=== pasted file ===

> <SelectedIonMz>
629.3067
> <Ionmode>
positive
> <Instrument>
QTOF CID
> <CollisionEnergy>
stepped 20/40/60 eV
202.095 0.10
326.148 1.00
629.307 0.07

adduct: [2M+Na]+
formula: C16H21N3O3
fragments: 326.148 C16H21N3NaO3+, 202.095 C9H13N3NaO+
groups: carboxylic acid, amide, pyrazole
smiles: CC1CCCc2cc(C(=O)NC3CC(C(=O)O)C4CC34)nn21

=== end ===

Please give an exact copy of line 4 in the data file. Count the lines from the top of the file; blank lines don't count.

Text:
positive